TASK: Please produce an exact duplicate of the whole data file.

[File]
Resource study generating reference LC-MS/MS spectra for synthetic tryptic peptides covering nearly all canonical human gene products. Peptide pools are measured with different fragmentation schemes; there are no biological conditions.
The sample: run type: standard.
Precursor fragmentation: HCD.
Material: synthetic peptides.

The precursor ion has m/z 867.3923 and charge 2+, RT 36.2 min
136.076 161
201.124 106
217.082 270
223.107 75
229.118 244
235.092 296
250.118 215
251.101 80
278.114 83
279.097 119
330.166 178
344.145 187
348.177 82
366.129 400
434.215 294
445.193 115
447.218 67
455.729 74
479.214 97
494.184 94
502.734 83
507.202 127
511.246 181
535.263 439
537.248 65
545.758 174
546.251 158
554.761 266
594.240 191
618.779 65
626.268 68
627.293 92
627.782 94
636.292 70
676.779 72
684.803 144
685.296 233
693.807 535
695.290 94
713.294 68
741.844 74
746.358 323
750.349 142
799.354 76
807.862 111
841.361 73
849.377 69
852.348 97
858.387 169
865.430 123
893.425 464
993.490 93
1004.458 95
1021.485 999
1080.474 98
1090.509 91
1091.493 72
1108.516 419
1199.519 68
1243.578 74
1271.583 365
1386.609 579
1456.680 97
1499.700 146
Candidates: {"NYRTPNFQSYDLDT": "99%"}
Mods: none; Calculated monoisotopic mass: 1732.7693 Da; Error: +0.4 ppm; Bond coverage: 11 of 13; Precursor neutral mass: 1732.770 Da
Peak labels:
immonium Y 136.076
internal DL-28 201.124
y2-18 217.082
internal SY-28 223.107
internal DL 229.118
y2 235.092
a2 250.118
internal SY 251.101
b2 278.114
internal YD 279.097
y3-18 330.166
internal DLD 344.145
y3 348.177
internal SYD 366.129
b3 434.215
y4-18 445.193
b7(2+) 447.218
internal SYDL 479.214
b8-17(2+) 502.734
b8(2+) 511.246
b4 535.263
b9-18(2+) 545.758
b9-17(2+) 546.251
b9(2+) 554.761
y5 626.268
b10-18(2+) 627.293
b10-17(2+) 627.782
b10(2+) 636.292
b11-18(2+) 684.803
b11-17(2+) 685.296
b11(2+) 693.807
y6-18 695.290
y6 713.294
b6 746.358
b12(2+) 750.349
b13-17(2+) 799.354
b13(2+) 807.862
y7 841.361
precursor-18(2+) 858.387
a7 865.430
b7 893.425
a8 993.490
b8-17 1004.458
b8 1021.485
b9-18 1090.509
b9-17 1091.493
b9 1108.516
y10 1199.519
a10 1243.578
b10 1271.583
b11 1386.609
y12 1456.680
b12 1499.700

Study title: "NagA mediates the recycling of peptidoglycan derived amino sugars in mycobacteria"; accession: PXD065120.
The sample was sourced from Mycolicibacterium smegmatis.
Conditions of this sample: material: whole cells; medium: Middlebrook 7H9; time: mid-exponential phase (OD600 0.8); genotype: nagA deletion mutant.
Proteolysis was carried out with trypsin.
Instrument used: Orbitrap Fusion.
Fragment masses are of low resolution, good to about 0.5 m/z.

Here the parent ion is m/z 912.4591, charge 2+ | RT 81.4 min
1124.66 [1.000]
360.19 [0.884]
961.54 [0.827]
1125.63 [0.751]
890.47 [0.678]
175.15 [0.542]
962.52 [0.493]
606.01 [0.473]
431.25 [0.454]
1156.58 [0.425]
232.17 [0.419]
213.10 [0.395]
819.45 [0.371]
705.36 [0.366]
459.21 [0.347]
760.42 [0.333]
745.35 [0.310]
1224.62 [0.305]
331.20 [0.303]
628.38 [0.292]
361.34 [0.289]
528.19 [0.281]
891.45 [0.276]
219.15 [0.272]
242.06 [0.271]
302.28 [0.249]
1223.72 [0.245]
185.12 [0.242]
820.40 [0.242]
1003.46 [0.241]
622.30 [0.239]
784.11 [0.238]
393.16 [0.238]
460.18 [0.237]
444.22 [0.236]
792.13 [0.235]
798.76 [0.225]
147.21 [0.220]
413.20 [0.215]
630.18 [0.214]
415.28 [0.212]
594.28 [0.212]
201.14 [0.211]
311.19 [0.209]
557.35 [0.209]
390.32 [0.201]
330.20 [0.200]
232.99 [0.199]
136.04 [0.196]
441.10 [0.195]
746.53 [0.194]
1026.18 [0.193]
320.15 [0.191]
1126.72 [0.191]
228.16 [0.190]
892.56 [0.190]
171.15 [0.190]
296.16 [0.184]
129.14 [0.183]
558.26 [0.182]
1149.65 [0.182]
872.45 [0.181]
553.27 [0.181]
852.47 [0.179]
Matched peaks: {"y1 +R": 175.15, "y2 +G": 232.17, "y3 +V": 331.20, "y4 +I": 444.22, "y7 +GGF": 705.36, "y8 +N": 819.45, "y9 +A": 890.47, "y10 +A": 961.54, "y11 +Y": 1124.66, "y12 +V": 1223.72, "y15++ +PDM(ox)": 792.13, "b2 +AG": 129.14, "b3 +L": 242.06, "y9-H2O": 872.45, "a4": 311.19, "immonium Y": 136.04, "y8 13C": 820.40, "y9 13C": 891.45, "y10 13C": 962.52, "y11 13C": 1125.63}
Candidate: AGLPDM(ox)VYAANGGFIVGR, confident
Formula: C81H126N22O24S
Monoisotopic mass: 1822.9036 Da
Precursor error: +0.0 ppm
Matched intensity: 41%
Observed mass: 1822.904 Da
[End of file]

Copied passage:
Resource study generating reference LC-MS/MS spectra for synthetic tryptic peptides covering nearly all canonical human gene products. Peptide pools are measured with different fragmentation schemes; there are no biological conditions.
The sample: run type: standard.
Precursor fragmentation: HCD.
Material: synthetic peptides.

The precursor ion has m/z 867.3923 and charge 2+, RT 36.2 min
136.076 161
201.124 106
217.082 270
223.107 75
229.118 244
235.092 296
250.118 215
251.101 80
278.114 83
279.097 119
330.166 178
344.145 187
348.177 82
366.129 400
434.215 294
445.193 115
447.218 67
455.729 74
479.214 97
494.184 94
502.734 83
507.202 127
511.246 181
535.263 439
537.248 65
545.758 174
546.251 158
554.761 266
594.240 191
618.779 65
626.268 68
627.293 92
627.782 94
636.292 70
676.779 72
684.803 144
685.296 233
693.807 535
695.290 94
713.294 68
741.844 74
746.358 323
750.349 142
799.354 76
807.862 111
841.361 73
849.377 69
852.348 97
858.387 169
865.430 123
893.425 464
993.490 93
1004.458 95
1021.485 999
1080.474 98
1090.509 91
1091.493 72
1108.516 419
1199.519 68
1243.578 74
1271.583 365
1386.609 579
1456.680 97
1499.700 146
Candidates: {"NYRTPNFQSYDLDT": "99%"}
Mods: none; Calculated monoisotopic mass: 1732.7693 Da; Error: +0.4 ppm; Bond coverage: 11 of 13; Precursor neutral mass: 1732.770 Da
Peak labels:
immonium Y 136.076
internal DL-28 201.124
y2-18 217.082
internal SY-28 223.107
internal DL 229.118
y2 235.092
a2 250.118
internal SY 251.101
b2 278.114
internal YD 279.097
y3-18 330.166
internal DLD 344.145
y3 348.177
internal SYD 366.129
b3 434.215
y4-18 445.193
b7(2+) 447.218
internal SYDL 479.214
b8-17(2+) 502.734
b8(2+) 511.246
b4 535.263
b9-18(2+) 545.758
b9-17(2+) 546.251
b9(2+) 554.761
y5 626.268
b10-18(2+) 627.293
b10-17(2+) 627.782
b10(2+) 636.292
b11-18(2+) 684.803
b11-17(2+) 685.296
b11(2+) 693.807
y6-18 695.290
y6 713.294
b6 746.358
b12(2+) 750.349
b13-17(2+) 799.354
b13(2+) 807.862
y7 841.361
precursor-18(2+) 858.387
a7 865.430
b7 893.425
a8 993.490
b8-17 1004.458
b8 1021.485
b9-18 1090.509
b9-17 1091.493
b9 1108.516
y10 1199.519
a10 1243.578
b10 1271.583
b11 1386.609
y12 1456.680
b12 1499.700

Study title: "NagA mediates the recycling of peptidoglycan derived amino sugars in mycobacteria"; accession: PXD065120.
The sample was sourced from Mycolicibacterium smegmatis.
Conditions of this sample: material: whole cells; medium: Middlebrook 7H9; time: mid-exponential phase (OD600 0.8); genotype: nagA deletion mutant.
Proteolysis was carried out with trypsin.
Instrument used: Orbitrap Fusion.
Fragment masses are of low resolution, good to about 0.5 m/z.

Here the parent ion is m/z 912.4591, charge 2+ | RT 81.4 min
1124.66 [1.000]
360.19 [0.884]
961.54 [0.827]
1125.63 [0.751]
890.47 [0.678]
175.15 [0.542]
962.52 [0.493]
606.01 [0.473]
431.25 [0.454]
1156.58 [0.425]
232.17 [0.419]
213.10 [0.395]
819.45 [0.371]
705.36 [0.366]
459.21 [0.347]
760.42 [0.333]
745.35 [0.310]
1224.62 [0.305]
331.20 [0.303]
628.38 [0.292]
361.34 [0.289]
528.19 [0.281]
891.45 [0.276]
219.15 [0.272]
242.06 [0.271]
302.28 [0.249]
1223.72 [0.245]
185.12 [0.242]
820.40 [0.242]
1003.46 [0.241]
622.30 [0.239]
784.11 [0.238]
393.16 [0.238]
460.18 [0.237]
444.22 [0.236]
792.13 [0.235]
798.76 [0.225]
147.21 [0.220]
413.20 [0.215]
630.18 [0.214]
415.28 [0.212]
594.28 [0.212]
201.14 [0.211]
311.19 [0.209]
557.35 [0.209]
390.32 [0.201]
330.20 [0.200]
232.99 [0.199]
136.04 [0.196]
441.10 [0.195]
746.53 [0.194]
1026.18 [0.193]
320.15 [0.191]
1126.72 [0.191]
228.16 [0.190]
892.56 [0.190]
171.15 [0.190]
296.16 [0.184]
129.14 [0.183]
558.26 [0.182]
1149.65 [0.182]
872.45 [0.181]
553.27 [0.181]
852.47 [0.179]
Matched peaks: {"y1 +R": 175.15, "y2 +G": 232.17, "y3 +V": 331.20, "y4 +I": 444.22, "y7 +GGF": 705.36, "y8 +N": 819.45, "y9 +A": 890.47, "y10 +A": 961.54, "y11 +Y": 1124.66, "y12 +V": 1223.72, "y15++ +PDM(ox)": 792.13, "b2 +AG": 129.14, "b3 +L": 242.06, "y9-H2O": 872.45, "a4": 311.19, "immonium Y": 136.04, "y8 13C": 820.40, "y9 13C": 891.45, "y10 13C": 962.52, "y11 13C": 1125.63}
Candidate: AGLPDM(ox)VYAANGGFIVGR, confident
Formula: C81H126N22O24S
Monoisotopic mass: 1822.9036 Da
Precursor error: +0.0 ppm
Matched intensity: 41%
Observed mass: 1822.904 Da